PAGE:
News / Asia

US Very Popular in Most Populous Muslim Country, Indonesia

Brian Padden

A recent Pew survey indicates a majority of people in most Muslim countries hold overwhelmingly negative views of the United States. The one exception is Indonesia, where President Barack Obama lived as a boy. Despite the fact that President Obama has twice canceled state visits there, he and the U.S. remain popular.

A new movie entitled "Obama Anak Mentang," about President Barack Obama's teen years living in Indonesia, will debut soon in Jakarta. The film's director Damien Dematra says his movie reinforces the strong personal connection most Indonesians feel with the U.S. president.

"We just love the idea of having the most powerful man on Earth, you know, raised in a country like us. So we produce a world leader anyway and we should be proud of that," Dematra said.

According to a recent Pew survey, Indonesia is virtually the only Muslim majority country where the United States is popular. Anis Baswedan a political analyst and president of Paramadina University in Jakarta, says most people understood the ongoing oil spill in the Gulf and other domestic concerns that forced Mr. Obama to twice cancel state visits to Indonesia. For Indonesians, he says the U.S. President remains a symbol of America's promise of inclusion and equality.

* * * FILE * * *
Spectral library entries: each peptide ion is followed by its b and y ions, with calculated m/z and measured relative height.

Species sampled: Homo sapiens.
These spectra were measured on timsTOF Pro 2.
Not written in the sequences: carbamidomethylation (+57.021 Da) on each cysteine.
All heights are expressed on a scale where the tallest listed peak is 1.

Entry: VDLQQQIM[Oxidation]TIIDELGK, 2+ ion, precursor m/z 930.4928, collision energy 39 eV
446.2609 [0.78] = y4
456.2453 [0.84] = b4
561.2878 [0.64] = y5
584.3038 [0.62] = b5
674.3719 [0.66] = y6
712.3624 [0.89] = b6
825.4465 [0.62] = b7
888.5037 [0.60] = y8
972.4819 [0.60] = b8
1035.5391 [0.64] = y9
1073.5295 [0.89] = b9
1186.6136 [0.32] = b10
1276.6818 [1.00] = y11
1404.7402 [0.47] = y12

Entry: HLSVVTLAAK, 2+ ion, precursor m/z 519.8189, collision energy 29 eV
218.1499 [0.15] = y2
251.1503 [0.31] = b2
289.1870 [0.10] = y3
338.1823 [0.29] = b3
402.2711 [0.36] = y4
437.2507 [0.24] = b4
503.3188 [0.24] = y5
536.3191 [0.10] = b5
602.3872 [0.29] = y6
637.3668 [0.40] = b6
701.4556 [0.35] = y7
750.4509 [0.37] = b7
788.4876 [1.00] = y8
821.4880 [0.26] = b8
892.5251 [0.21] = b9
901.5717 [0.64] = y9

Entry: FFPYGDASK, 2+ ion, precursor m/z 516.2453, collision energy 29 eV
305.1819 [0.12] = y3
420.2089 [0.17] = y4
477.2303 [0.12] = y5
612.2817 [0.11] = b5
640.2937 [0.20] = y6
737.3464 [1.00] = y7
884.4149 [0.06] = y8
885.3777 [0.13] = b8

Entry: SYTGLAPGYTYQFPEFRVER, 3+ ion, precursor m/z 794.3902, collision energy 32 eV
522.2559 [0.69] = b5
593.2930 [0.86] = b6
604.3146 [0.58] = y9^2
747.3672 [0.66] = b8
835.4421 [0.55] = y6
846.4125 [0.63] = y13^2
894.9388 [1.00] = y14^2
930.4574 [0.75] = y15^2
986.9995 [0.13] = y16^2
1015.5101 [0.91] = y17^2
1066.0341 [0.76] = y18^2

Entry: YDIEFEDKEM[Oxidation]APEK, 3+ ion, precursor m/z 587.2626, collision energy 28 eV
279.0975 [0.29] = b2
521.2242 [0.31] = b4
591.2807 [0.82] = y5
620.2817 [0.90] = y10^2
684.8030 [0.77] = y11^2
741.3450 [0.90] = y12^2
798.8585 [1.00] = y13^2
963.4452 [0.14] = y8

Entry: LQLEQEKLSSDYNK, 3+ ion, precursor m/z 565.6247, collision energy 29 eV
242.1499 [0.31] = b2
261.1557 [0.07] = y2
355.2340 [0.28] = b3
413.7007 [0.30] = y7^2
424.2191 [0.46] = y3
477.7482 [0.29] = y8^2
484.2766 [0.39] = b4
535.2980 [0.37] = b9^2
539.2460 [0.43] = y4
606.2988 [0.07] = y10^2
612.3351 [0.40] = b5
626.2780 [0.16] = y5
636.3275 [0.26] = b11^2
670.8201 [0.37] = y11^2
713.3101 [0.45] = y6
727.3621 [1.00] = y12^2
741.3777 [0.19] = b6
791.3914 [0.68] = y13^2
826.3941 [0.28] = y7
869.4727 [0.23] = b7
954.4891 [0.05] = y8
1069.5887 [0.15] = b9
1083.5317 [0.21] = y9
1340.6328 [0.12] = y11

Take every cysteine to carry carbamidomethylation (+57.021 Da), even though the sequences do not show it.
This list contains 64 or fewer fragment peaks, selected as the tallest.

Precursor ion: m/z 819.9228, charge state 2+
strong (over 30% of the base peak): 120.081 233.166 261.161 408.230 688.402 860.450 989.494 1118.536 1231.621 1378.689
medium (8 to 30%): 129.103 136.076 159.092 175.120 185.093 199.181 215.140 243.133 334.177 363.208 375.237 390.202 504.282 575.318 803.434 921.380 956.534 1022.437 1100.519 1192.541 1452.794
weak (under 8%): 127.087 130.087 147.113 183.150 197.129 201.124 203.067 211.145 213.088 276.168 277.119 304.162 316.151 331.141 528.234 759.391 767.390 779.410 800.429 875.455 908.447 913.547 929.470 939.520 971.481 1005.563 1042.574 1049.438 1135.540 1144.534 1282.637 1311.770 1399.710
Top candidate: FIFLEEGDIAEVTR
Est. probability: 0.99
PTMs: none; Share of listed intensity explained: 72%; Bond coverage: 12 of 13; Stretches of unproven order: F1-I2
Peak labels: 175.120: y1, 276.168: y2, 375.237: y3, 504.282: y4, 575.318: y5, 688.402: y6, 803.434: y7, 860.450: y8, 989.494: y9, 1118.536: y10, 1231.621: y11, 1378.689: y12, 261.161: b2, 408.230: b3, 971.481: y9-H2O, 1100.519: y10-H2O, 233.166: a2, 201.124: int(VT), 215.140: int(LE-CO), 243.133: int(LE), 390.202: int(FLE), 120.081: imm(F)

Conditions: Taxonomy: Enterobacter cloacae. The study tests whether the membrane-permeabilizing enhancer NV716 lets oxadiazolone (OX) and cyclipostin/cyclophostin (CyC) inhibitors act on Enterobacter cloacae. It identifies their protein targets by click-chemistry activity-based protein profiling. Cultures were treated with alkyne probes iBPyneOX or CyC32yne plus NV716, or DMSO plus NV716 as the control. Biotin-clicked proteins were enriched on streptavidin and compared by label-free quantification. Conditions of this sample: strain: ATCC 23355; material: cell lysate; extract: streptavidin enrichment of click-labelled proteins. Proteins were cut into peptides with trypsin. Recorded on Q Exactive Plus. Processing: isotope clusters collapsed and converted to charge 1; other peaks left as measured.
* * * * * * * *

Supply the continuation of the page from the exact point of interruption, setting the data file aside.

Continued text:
"The the United States is a melting pot of any nations you can name it on earth," said Baswedan. "It's there. Same like Indonesia, we have hundreds of languages and we live under the same principle unity in diversity."

Some reasons for negative views of U.S. in Muslim countries:

Indonesian views of the United States have been tempered by what many say has been the lack of change in U.S. foreign policy toward the Muslim world. Critics say there has been little progress in ending the ongoing U.S. military presence in Iraq and Afghanistan.

And President Obama's refusal to strongly condemn Israel after it attacked a flotilla carrying activists and aid to the blockaded Palestinian city of Gaza, angered demonstrators like university student Sahid Sundana.

He says President Obama has to prevent Israel from doing this kind of thing, and not to protect or cover up for Israel.

Baswedan says there is growing concern that President Obama cannot live up to high expectations Indonesians have set for him.

"We are seeing the same one who has legitimacy on both sides of the world and able to capitalize those, but the progress we have seen is rather minimal," Baswedan said.

Baswedan says the personal affection Indonesians hold for President Obama and the United States will not last if he does not deliver on his promise of change.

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